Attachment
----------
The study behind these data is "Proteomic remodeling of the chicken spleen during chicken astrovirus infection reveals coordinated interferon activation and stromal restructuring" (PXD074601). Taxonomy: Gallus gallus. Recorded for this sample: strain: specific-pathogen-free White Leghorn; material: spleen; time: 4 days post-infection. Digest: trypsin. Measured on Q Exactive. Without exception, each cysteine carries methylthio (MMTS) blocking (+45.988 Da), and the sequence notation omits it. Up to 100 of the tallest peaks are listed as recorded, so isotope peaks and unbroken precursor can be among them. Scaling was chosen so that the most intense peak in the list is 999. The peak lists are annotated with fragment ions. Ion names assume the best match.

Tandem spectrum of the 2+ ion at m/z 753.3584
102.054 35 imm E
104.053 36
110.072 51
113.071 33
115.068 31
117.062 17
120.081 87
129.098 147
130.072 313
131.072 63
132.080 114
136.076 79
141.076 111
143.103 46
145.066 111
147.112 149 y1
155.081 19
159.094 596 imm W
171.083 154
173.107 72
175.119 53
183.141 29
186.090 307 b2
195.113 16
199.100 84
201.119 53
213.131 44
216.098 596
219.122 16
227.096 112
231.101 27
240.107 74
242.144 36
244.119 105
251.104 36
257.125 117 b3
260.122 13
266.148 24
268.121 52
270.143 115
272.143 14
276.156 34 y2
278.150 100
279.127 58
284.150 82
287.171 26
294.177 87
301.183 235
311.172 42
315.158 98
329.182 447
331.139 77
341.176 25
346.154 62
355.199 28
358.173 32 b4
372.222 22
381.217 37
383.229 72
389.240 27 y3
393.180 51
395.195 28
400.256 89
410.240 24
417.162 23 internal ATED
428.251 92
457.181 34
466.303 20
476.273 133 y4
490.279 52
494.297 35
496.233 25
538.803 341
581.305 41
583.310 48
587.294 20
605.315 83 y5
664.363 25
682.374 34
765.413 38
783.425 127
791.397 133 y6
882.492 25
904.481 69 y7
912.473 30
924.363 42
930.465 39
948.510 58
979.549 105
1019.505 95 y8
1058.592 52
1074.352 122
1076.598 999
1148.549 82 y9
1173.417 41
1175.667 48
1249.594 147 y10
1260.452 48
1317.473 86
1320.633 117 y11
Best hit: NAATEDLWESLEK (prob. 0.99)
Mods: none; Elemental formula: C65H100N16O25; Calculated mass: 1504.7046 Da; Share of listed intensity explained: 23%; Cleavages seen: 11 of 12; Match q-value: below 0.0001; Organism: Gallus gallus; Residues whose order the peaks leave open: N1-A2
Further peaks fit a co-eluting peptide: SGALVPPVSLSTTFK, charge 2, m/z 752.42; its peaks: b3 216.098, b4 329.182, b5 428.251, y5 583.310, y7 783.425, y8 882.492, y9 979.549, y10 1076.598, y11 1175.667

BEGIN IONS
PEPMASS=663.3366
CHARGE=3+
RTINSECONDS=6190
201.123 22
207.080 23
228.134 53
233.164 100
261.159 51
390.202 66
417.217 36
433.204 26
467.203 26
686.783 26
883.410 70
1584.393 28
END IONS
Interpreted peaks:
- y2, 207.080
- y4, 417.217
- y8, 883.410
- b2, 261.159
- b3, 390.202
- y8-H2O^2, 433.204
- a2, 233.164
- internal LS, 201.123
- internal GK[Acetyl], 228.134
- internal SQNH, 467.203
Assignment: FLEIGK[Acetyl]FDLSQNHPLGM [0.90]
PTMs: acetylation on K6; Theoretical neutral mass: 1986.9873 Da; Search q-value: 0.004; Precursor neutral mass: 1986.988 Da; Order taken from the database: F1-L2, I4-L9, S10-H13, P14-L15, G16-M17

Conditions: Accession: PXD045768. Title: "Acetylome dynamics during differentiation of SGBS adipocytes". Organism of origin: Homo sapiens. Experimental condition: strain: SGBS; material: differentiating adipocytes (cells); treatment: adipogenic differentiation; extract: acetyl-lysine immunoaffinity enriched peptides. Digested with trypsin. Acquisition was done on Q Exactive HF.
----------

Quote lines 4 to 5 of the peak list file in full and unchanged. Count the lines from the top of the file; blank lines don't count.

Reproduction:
104.053 36
110.072 51